Sitting on the Guyana-Suriname Basin, ranked second in the world for untapped oil/gas potential, Guyana is poised for an energy revolution. CGX has been a mainstay of the sector for two decades, with Guyanese board-members and a Guyanese co-chairman. Prof. Suresh Narine, an award-winning scientist specializing in biomaterials and biofuels, outlines why exploiting Guyana’s rich natural resources is its most viable option to further its green trajectory
With a geological formation that mirrors basins in West Africa, Venezuela and Trinidad and Tobago, the Guyana-Suriname Basin, one of world’s newest oil frontiers, has gained significant international attention in recent years. Most of the industry’s biggest players are active in the underexploited oil play, including Shell, Exxon, Tullow, Petronas and Chevron, all of which are planning to drill more wells over the next three years.
As one of the longest standing operators, CGX Energy has the most extensive knowledge and experience of the basin. The Canadian company is solely focused on its operations in Guyana and has been active in the country for 15 years.
Holding 3.3 million acres across three blocks, Berbice (onshore), Demerara and Corentyne, it possesses the second-largest acreage in the basin and has invested more than all other E&P companies combined, or roughly 65% of the total capital expenditure in the basin.
“We are the only oil and gas company with significant expertise in the region. We are also the only oil and gas company with Guyanese board members and a Guyanese co-chairman. We have an in-country senior management team who are all Guyanese people. We are only focused on this basin,” explains Prof. Suresh Narine, the company’s co-chairman.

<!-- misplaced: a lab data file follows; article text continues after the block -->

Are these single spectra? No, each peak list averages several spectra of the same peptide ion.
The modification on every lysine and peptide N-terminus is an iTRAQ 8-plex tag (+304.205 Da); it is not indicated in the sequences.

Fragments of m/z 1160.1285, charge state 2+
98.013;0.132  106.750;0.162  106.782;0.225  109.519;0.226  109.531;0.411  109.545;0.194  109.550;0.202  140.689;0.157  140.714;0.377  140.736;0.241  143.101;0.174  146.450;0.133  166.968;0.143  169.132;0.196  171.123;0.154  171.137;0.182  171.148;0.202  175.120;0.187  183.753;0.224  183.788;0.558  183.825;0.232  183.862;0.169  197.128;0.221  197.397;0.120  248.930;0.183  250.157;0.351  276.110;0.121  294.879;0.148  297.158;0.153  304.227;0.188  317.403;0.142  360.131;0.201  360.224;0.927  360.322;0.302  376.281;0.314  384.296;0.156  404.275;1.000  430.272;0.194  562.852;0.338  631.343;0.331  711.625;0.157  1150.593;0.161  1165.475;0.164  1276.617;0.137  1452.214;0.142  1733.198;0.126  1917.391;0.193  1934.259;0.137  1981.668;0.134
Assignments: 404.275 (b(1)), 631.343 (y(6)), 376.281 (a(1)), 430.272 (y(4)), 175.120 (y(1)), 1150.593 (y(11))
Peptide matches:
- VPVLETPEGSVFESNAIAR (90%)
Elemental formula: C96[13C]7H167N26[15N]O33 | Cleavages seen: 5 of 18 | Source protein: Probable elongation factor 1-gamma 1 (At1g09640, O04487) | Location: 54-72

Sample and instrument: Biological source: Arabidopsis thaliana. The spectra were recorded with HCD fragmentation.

The Toronto-based firm has drilled more wells than any other company—six so far with plans to spud another next year. The Kabukalli well, named after a hardwood found in the Guyanese rainforest, will be drilled in the third quarter of 2015 and is estimated to hold close to 500 million barrels.
In order to deepen its investment in the basin, Pacific Rubiales, the largest independent producer of petroleum in Latin America, bought a controlling interest in CGX in 2013; Pacific Rubiales now has a 54% stake in CGX Energy. Pacific Rubiales’ technological capabilities (which has helped the company to have a geological success rate of 85%), coupled with CGX’s extensive local knowledge positions the latter to drastically increase its chances of commercial oil discovery going forward.
“The Pacific Rubiales partnership is a great enabler. They have one of the most modern geological data rooms in the world. They bring a critical mass of qualified, experienced and successful geologists to the table,” says Prof. Narine. “CGX, as a junior, lacked that sort of technical knowhow in the past. It lacked the sheer numbers and technical capacity that Pacific brings to the partnership. It brings the success rate and the ability to analyze and interpret data using the most modern methods available. The company boasts a geological success rate of eight and a half out of 10. We believe that the Guyana Basin should have a success rate of one in five or seven.”
CGX’s commitment to Guyana goes well beyond development of the basin. It supported Guyana in its territorial waters dispute with Suriname in 2007, by paying the government’s entire arbitration bill at the United Nation’s International Tribunal for Law of the Sea tribunal. “We decided to support this country at a time when Guyana didn’t have any way at all to finance this arbitration. We supported it because of our sense of patriotism and because of our sense of what is right. CGX has stood by Guyana in a very tangible and demonstrable sense.”
With a long history of social responsibility, CGX has invested more in education over the past four years than any other company operating in the extractive industries, according to the co-chairman. As a champion of local content, it employs 250 to 280 Guyanese when drilling aside from its all-Guyanese management team.
The company is also committed to the government’s green agenda. The Guyanese government is seeking to develop the country’s natural resources through environmentally friendly practices and active stakeholder management. CGX is emblematic of such practices as evidenced by its decision to cap its Jaguar-1 well due to environmental concerns.
“By exploiting natural resources in a responsible fashion – responsible here doesn’t only refer to the environment, it also refers to policy and good governance – Guyana can leapfrog to the state of the developed world by investing its proceeds from natural resource exploitation into sustainable industries,” says Prof. Narine.